NEVER STOP LEARNING: giving more speed vs. getting more speed from your dog.

One of my pet peeves is when an agility instructor promises to show people how to “get more speed out of their dog” by doing X, Y, or Z.  It irks me because I view “not enough speed” or other performance issues as feedback and natural outcomes of how well dog-trainers are able to identify and GIVE their dogs what they need vs how well they’ve done GETTING their dogs to do what they want them to do, the way they want them to do it. 🙂

That said, how might reframing “getting more speed from your dog” to “giving more speed to your dog” increase your dog’s speed?  The way I see it, giving more speed is going to help me identify what’s been getting in my dog’s way of more speed so I can help my dog by removing whatever has been in his way.  In contrast, if I’m trying to “get more speed from my dog,” I may focus too much attention on “what I don’t have enough of” which in this case is speed.  And if I’m looking to solve MY problem, I might only look for solutions inside the problem that I am focusing on, which is “not enough speed.” I think this strategy can work, but it is going to be a lot harder and take a lot longer than looking for simple ways to “give my dog more speed.”

Back in 2013, I wrote a blog post describing two categories of dogs re: agility-style jumping: 1) “add a stride” dogs and 2) “leave out a stride” dogs. I always thought of Takoda as an “add a stride” dog, but what I noticed yesterday made realize I needed to add a 3rd category: “adjust a stride length” dogs . This is obvious in hindsight and we’ve all seen dogs that do this.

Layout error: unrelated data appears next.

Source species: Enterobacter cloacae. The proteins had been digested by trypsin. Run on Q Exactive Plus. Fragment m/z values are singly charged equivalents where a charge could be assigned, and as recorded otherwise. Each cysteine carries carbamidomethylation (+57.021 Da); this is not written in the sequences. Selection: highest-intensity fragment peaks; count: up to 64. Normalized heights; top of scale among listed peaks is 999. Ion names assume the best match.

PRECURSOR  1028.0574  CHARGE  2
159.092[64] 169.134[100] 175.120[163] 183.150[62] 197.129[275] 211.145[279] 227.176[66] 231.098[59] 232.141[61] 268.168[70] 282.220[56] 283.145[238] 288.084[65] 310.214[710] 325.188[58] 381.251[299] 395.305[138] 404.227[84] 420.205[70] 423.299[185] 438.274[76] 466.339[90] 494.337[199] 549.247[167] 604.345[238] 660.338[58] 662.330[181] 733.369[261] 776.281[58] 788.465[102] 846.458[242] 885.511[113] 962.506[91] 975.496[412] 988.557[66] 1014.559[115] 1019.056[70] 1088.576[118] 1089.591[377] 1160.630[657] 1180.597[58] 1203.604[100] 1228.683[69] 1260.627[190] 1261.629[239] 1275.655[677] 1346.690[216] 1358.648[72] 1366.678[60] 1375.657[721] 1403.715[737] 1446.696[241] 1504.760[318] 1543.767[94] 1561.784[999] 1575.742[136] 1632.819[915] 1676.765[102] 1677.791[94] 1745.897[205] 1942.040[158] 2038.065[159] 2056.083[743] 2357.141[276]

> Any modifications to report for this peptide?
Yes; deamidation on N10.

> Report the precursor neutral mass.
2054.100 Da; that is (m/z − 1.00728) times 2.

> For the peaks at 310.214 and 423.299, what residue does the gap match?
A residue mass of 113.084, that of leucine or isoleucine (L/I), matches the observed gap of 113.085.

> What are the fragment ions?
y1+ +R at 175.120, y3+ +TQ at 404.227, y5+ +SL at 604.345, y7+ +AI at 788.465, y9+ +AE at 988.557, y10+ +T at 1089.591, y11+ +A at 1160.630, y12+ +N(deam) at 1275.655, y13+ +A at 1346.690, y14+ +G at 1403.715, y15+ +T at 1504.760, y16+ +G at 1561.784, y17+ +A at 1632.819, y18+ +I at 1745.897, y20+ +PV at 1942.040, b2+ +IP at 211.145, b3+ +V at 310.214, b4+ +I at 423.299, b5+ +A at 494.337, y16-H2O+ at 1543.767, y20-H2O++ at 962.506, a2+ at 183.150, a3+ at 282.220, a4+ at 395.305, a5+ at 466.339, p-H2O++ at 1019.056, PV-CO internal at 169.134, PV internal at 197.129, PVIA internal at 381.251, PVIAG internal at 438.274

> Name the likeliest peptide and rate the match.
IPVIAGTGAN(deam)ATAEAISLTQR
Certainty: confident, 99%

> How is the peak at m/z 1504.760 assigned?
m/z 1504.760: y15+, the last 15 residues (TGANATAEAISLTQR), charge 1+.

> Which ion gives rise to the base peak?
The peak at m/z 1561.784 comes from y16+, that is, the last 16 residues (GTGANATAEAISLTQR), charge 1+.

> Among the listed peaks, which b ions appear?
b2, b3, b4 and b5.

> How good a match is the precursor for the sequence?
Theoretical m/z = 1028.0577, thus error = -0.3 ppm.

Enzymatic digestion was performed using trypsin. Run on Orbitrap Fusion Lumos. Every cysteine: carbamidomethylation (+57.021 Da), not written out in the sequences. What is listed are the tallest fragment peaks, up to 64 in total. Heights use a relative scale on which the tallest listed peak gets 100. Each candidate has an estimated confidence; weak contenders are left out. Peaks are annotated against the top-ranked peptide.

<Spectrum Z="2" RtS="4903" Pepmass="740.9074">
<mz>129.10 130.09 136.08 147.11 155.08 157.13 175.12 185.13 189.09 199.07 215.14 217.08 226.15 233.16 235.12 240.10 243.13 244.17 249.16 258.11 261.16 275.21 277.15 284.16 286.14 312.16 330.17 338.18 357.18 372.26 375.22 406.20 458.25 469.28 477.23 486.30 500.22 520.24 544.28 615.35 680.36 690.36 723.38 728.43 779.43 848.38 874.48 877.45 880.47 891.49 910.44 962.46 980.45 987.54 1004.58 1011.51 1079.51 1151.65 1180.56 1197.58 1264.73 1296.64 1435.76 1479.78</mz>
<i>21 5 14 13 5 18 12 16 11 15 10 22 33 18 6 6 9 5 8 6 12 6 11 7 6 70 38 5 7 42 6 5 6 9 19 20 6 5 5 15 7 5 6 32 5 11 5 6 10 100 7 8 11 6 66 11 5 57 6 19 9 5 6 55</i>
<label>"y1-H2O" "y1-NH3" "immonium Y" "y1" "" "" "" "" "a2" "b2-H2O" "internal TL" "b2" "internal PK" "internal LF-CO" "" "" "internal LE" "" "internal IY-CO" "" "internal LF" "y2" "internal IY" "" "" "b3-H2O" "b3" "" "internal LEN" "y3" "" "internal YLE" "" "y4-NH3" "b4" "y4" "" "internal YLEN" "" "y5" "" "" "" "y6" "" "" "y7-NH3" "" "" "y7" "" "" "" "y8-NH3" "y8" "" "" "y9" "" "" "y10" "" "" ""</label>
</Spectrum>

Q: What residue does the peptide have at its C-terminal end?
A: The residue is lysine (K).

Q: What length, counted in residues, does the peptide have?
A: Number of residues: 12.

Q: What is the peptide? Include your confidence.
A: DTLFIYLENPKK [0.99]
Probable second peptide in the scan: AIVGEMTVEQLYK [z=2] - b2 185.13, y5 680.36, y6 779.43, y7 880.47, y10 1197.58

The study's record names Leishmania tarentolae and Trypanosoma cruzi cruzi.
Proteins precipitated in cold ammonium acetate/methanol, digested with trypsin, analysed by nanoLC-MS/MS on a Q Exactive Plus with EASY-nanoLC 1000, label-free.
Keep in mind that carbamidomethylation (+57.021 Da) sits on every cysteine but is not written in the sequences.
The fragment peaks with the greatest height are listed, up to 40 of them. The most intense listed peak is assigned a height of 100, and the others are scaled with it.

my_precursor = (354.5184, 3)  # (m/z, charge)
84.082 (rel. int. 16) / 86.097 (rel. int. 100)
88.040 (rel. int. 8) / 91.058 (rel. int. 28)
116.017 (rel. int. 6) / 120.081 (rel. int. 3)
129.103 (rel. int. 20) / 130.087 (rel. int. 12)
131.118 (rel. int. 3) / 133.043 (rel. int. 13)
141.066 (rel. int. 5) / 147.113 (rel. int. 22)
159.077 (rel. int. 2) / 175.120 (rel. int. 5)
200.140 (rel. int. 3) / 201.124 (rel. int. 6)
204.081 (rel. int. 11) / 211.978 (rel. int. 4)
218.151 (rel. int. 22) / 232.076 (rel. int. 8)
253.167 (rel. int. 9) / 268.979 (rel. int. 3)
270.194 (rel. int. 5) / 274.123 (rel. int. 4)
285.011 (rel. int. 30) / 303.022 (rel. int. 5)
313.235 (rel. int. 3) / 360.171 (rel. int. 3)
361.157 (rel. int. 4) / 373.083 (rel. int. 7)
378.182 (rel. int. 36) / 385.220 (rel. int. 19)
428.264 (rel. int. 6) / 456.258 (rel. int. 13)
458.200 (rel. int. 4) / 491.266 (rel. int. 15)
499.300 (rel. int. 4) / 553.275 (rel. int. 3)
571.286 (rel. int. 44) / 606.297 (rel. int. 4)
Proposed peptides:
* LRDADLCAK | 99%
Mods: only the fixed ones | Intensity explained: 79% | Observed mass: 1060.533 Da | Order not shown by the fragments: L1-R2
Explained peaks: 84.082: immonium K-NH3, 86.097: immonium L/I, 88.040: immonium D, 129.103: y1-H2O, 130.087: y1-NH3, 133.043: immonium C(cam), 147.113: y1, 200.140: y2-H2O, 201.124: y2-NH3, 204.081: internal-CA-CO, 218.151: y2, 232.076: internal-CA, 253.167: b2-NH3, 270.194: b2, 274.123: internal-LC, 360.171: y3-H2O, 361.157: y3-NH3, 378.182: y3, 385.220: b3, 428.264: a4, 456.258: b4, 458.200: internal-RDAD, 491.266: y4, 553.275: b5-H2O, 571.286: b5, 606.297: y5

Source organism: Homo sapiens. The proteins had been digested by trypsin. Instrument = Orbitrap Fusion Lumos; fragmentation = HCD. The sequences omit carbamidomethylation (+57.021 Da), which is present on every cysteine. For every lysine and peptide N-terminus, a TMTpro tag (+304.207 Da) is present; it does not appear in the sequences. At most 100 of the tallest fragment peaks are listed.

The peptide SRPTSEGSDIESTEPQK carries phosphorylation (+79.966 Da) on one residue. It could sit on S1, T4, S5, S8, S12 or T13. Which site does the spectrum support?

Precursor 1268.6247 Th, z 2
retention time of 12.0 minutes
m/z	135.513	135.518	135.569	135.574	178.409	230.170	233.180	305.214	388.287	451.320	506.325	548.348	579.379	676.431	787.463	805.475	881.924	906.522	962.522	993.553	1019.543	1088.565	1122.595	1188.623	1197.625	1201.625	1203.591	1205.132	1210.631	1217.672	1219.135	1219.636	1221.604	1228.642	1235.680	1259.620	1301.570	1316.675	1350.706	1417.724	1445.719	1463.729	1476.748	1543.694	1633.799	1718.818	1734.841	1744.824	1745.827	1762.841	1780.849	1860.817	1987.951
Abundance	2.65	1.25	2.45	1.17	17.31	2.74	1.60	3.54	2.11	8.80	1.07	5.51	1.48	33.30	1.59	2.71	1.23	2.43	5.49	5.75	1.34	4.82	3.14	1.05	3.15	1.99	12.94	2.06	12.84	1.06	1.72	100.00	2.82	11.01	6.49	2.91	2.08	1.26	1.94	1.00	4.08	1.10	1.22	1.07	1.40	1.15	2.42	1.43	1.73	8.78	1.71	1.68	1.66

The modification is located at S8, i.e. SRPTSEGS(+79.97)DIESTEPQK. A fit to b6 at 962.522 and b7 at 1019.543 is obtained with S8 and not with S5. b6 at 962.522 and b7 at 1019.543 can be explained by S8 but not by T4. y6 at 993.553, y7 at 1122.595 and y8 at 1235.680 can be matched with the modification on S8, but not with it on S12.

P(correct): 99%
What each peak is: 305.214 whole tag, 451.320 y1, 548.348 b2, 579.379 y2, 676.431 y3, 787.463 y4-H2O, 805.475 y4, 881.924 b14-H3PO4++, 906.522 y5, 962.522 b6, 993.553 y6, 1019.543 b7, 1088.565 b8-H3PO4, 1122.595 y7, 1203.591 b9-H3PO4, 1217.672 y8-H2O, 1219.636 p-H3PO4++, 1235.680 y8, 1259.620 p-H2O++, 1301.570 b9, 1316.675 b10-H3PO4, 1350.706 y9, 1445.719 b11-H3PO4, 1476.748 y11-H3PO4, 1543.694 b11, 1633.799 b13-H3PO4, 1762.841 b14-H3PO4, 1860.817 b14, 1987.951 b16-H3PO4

Takoda is one of those dogs that look so fluid and smooth, they don’t look “fast” yet put down surprisingly fast course times due to being so efficient. I added a Voice Over to the video to highlight the most obvious examples of Takoda’s stride-length adjustment.

Can you teach a dog to adjust their stride lengths for more efficiency and speed? I say YOU BETCHA! I’ll be posting more on this topic in weeks to come.

If you don’t want to miss my follow-up posts SEND ME AN EMAIL and I’ll send you direct links.

Link to that 2013 blog post:…/shifting-attitudes-a…/

I made a squeaker mat for training a moving A-frame

I recently learned about home-made squeaker mats from Silvia Trkman and quickly ordered 100 small, flat-ish squeakers, a non-slip rug pad, and a yellow yoga mat.

My love of low-tech audible mats goes back to 2013, when I created a clicker mat that was built into my A-frame and dog walk ramp so it was invisible to my dogs.   But I left behind all my large agility equipment due to moving twice during the past 6 years.  Plus Lil’s contacts were so stellar (due to using my clicker mats) I didn’t need them.

Fast forward to 2019: Over the past year, I’ve been trying to figure out how to transition Takoda’s A-frame performance from 4on to something that is easier to do on the higher, slatted A-Frames used in USDAA and UKI, which we started competing in 10 months ago. Prior, we had only been doing NADAC where 4on worked well due to lower A-frames with no slats.

The trickiest part about transitioning him to a moving A-Frame has been his long history of NOT floating over the Apex, a necessary component of the 4on performance.  I tried to train a “true running” A-frame for a while, but I didn’t like the high hits, even though they were usually in.  The bigger issue for me was that his performance was not fully independent and I didn’t like being limited in my handling options.  So I stopped trying to train a true running A-Frame.